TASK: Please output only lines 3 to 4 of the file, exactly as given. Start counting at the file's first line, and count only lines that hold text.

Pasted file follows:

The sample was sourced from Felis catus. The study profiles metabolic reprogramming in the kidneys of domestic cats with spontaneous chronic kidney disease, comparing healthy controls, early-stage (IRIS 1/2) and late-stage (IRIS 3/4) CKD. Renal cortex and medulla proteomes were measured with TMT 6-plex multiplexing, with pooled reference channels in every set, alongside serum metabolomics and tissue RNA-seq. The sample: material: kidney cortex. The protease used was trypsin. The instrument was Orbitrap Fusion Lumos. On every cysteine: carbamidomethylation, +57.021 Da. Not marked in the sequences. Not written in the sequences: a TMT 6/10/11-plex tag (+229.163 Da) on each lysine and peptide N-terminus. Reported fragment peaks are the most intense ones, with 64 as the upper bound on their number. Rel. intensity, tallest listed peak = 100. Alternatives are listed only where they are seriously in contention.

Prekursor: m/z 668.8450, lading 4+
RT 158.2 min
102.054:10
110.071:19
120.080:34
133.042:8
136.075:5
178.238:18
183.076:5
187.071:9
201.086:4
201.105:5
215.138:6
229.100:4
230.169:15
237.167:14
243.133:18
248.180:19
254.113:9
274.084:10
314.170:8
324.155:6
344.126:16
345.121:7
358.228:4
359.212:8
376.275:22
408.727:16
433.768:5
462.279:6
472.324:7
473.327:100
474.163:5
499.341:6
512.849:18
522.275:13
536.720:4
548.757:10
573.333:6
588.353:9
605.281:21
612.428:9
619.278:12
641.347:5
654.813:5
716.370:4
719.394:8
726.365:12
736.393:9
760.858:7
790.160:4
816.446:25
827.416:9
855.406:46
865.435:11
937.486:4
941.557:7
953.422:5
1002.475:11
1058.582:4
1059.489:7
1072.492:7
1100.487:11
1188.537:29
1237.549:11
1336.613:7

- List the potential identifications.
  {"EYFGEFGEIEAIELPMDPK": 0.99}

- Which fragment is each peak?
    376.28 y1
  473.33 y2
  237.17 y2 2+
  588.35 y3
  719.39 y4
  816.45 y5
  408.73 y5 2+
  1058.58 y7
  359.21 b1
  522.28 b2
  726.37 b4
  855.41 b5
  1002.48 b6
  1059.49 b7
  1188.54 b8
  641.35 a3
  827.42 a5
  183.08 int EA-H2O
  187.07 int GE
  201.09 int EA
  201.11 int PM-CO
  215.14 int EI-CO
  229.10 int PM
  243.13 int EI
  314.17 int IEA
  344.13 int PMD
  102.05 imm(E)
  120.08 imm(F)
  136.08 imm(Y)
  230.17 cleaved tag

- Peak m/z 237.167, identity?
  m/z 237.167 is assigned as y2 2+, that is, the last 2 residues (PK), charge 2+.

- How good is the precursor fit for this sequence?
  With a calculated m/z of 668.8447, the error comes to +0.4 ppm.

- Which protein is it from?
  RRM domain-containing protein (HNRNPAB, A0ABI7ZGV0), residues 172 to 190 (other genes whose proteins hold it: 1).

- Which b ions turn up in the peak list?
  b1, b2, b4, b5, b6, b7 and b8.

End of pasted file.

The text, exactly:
RT 158.2 min
102.054:10